Could you, should you, if you can...be your own business development consultant

Ed Marsh | Aug 27, 2012

An extravagant and unnecessary expense

Entrepreneurs as a group have some really admirable qualities.  Sure we are each individuals with foibles and idiosyncrasies, but those are almost always offset with fierce determination and stubborn persistence.

But there's a continuum of sorts between stubborn persistence and self destructive ignorance...and the challenge for entrepreneurs is to understand where they stand on that continuum, and how it impacts their business performance.

Early in a companies evolution money is always tight, staffing is limited, expertise is homegrown and reality dictates that the founder, owner, president, telephone operator, fork truck driver and toilet plunger ultimately has to cover a lot of critical functions.  And being a determined character, and normally pretty intelligent and creative, (s)he does so - mastering (from their perspective) or at least developing rudimentary skills in various business areas.  In fact, aside from legal and accounting, most start-ups undertake everything else on their own simply out of necessity.

But then comes a big problem...the business grows

Most businesses grow - at least to some modest initial plateau.  And that growth confirms for the owner several abiding presumptions:
  1. the growth is due primarily to their stewardship
  2. their performance in tangential areas (e.g. marketing) is obviously adequate if not actually quite good 
  3. they understand the detail and uniqueness of their business better than anyone else could, and therefore can't afford to relinquish control to others
And almost invariably the growth stalls as the owner, now spread so thin with too many un-delegated responsibilities, and out of their depth in areas which aren't their core competencies, begins to flounder.

the arrogant entrepreneur resists the business development consultantOften they sense this.  Oscilalating between a desire to grow the business and subordiante their ego to the company's well being, and fits of grandiosity or feared impecuniousness, they alternate between acceptance and rejection of engaging a business development consultant.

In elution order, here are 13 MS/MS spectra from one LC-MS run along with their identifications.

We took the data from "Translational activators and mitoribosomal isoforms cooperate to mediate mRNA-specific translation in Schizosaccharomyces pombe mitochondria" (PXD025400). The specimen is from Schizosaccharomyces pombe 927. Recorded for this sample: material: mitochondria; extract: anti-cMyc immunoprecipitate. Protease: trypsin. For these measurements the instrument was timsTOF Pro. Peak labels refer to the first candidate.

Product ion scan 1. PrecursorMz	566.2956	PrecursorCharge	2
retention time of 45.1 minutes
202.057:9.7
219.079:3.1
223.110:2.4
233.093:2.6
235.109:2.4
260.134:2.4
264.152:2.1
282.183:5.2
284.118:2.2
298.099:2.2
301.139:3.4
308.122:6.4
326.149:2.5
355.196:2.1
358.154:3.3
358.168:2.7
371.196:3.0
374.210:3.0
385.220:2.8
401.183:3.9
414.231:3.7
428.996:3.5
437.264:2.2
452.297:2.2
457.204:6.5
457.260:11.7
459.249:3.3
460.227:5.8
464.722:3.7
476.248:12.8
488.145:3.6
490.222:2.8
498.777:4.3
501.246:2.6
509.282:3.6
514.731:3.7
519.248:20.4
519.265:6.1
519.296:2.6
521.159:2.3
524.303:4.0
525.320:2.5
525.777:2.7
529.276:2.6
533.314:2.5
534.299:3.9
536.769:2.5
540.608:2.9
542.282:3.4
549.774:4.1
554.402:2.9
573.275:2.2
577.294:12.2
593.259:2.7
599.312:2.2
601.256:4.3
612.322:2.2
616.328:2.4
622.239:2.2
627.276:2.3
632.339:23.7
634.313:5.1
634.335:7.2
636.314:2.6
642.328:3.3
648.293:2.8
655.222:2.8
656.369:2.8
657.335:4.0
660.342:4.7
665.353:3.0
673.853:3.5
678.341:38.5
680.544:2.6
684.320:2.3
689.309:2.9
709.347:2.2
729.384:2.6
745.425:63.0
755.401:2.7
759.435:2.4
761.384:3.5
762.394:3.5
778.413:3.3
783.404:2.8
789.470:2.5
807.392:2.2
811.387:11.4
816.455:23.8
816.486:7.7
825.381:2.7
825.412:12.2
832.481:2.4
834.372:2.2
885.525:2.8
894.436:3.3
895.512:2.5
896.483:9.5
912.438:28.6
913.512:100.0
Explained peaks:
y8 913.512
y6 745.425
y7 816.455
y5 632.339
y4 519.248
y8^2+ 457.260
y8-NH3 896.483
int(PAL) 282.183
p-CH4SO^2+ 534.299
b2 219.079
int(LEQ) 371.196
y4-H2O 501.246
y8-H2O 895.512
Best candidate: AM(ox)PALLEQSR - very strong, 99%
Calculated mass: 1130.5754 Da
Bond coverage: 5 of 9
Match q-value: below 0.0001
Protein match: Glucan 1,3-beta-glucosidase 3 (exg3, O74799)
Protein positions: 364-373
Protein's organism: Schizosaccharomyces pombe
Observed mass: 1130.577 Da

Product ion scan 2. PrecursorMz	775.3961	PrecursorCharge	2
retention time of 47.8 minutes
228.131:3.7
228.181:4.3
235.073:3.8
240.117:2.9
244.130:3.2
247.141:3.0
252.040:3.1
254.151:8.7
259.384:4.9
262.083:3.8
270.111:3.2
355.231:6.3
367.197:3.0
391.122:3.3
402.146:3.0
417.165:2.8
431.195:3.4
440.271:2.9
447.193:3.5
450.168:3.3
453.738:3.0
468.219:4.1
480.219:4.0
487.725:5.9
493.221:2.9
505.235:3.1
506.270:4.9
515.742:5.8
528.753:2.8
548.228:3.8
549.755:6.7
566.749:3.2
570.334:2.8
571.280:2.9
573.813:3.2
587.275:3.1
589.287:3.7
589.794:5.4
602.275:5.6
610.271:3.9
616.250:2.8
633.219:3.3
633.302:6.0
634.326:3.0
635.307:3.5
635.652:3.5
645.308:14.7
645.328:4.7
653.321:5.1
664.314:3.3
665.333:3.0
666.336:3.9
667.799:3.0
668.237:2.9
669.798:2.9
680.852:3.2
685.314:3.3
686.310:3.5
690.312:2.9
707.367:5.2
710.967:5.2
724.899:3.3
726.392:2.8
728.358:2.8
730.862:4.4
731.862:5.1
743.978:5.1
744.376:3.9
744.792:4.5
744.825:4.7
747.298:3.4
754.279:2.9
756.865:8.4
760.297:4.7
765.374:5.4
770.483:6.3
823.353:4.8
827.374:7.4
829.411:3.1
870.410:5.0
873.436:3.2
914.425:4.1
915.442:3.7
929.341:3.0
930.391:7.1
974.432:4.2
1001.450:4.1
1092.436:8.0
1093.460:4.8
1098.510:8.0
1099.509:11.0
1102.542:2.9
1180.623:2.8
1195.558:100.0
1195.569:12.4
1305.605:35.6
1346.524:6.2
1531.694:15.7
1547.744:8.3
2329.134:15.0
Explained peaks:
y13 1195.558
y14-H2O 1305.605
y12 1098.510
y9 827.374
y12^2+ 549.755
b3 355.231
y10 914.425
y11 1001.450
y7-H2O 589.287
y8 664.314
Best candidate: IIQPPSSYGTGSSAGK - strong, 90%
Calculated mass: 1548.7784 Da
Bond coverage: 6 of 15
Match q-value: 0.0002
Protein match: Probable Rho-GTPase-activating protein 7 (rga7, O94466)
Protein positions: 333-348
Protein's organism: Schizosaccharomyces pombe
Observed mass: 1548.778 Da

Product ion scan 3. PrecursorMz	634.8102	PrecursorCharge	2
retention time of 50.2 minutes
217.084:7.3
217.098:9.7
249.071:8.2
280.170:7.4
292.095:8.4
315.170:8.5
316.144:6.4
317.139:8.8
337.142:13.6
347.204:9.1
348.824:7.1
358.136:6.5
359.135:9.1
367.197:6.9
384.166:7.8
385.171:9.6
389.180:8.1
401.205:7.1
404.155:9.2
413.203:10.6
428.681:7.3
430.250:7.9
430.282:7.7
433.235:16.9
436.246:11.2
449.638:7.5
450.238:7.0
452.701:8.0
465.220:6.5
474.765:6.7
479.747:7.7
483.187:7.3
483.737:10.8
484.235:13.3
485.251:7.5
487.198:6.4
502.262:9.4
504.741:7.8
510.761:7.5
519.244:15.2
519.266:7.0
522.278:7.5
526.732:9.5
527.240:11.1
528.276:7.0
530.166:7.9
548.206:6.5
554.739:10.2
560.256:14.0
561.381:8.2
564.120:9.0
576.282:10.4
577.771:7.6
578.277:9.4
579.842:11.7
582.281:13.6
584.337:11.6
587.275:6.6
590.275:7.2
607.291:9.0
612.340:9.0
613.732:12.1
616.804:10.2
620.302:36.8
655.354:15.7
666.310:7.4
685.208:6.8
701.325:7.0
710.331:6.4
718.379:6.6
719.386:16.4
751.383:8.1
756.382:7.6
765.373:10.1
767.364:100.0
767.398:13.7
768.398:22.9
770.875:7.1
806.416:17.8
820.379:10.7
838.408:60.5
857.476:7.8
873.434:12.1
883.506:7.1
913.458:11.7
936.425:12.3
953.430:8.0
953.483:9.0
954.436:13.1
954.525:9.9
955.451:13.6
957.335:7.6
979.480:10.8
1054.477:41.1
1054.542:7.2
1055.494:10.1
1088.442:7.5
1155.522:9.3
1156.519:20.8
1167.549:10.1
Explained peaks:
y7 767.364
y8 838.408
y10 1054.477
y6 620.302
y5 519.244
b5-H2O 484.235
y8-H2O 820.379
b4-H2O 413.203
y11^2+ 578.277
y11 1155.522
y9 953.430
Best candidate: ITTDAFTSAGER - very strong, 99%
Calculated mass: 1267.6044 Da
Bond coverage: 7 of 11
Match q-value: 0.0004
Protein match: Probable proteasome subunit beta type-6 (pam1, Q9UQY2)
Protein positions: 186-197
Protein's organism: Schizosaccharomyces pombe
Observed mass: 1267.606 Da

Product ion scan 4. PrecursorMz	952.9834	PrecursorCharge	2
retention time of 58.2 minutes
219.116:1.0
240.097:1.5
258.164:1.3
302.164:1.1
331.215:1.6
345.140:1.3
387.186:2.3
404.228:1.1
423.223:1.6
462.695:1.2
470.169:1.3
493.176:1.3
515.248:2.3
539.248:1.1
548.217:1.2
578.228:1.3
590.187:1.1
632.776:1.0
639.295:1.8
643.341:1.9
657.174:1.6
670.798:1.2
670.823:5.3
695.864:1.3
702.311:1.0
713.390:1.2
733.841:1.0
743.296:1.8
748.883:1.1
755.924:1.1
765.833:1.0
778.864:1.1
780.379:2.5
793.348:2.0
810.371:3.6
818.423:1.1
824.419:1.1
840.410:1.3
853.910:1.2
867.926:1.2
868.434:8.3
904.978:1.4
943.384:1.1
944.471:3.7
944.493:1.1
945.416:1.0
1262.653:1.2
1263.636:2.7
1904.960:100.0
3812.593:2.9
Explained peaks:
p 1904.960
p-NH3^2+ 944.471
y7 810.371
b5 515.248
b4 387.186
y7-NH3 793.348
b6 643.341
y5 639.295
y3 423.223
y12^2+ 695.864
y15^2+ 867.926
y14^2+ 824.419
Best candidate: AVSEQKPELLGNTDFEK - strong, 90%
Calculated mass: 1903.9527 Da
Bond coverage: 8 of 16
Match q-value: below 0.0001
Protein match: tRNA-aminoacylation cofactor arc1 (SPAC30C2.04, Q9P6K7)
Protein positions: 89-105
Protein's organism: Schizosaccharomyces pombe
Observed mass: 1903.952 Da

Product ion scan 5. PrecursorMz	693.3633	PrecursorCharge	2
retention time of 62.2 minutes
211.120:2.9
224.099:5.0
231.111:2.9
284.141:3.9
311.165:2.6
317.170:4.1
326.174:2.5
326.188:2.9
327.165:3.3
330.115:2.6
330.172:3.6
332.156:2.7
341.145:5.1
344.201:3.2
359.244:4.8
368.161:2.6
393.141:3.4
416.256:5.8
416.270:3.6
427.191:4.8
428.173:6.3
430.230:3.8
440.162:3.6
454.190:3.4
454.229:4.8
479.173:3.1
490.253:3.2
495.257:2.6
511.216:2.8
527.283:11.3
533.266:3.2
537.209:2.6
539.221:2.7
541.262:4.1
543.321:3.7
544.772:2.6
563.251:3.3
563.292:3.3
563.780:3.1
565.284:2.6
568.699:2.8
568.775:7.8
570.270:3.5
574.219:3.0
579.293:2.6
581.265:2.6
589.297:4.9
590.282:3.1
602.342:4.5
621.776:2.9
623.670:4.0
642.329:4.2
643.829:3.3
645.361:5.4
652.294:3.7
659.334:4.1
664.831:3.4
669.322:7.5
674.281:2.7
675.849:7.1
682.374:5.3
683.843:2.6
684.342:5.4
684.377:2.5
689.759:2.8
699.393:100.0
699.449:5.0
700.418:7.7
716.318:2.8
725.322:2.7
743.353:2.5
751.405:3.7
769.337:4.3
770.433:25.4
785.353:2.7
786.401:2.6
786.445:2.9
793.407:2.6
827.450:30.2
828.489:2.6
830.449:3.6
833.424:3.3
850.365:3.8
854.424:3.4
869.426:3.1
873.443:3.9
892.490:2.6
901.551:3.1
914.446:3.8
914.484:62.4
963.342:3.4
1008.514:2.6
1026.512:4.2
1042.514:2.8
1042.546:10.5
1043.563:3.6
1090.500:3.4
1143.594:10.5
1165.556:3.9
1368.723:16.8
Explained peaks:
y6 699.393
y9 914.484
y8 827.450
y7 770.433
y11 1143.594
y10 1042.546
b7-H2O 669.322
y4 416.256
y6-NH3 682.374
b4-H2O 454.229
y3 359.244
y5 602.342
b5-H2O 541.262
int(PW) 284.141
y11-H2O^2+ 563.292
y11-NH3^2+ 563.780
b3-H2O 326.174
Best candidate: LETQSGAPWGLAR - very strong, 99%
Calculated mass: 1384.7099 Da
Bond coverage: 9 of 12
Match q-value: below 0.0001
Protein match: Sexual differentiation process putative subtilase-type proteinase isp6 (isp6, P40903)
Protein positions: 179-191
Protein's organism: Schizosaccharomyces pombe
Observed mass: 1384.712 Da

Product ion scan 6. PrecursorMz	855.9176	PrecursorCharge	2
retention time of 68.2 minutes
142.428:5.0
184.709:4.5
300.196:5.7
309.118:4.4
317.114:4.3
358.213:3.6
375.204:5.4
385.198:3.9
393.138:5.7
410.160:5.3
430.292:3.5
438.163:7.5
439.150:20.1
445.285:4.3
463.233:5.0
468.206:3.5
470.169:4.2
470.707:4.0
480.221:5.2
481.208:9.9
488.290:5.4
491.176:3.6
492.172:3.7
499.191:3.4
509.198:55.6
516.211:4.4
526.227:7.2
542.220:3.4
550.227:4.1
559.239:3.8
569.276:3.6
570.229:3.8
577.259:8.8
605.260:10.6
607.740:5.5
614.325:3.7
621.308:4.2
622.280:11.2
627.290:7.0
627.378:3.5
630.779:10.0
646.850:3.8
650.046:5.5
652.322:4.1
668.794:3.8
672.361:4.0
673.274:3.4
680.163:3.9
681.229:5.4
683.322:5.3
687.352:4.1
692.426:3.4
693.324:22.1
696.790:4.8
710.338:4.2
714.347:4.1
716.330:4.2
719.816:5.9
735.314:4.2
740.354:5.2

In the end they normally compromise, subconsciously, by hiring one of mediocre quality to avoid too threatening a challenge to themselves.

Set up to fail

And you know what happens next.  A mediocre effort is undertaken half-heartedly and it predictably flounders.  With perverse self-satisfaction the founder dismisses the consultant and seizes control of the effort.  And now with inadequate time, expertise and outside perspective the owner flogs their homegrown plan harder...and the deterioration continues.

Now I know you're not like that.  Seriously.  You're more introspective and forward looking.  But admit it, you sometimes have some of those emotions, don't you.

And here's where it hurts your business.  You can spend time researching topics and stumbling through simple implementations.  You'll take yourself away from your core competency and dilute your effort.  You'll create a 50-60% effective solution and you'll learn enough to think your knowledge approximates that of a real expert - and you'll probably be contemptuous of their assertions to the contrary.  Just saying....be honest.

Business Development for SMBs

But traditional methods of new customer acquisition no longer work adequately to fuel company growth.  So you have to identify real opportunities with ongoing potential and execute on them. Maybe you'll stumble into inbound marketing (although you'll probably find some flavor of SEO, social media or content and think you've got it licked) and may accidentally start to go global. You may even adopt an international methodology of sorts.

But what's the opportunity cost of mediocre execution and missed opportunity?  incalculable, but not irrelevant.  The real question, therefore, isn't whether you can get along functioning as your in-house business development consultant and staff, but rather whether you should.

And I can tell you the answer is emphatically "No, you should not."

The opportunities for SMBs to be captured through a marketing evolution (intelligently applied holistic inbound marketing) and market expansion (properly executed international diversification) are enormous.  But the risks are large and the sheer number of charlatans contending expertise in these areas is astounding.

But do yourself a favor.  Find the right business development consultant; empower them and take their suggestions; concentrate on your core competencies; and enjoy the ride.

You can, but you shouldn't.  Use a business development consultant to help you achieve the breakout growth your SMB deserves.

Contact Consilium Global Business Advisors to explore whether we might be the right one for your business.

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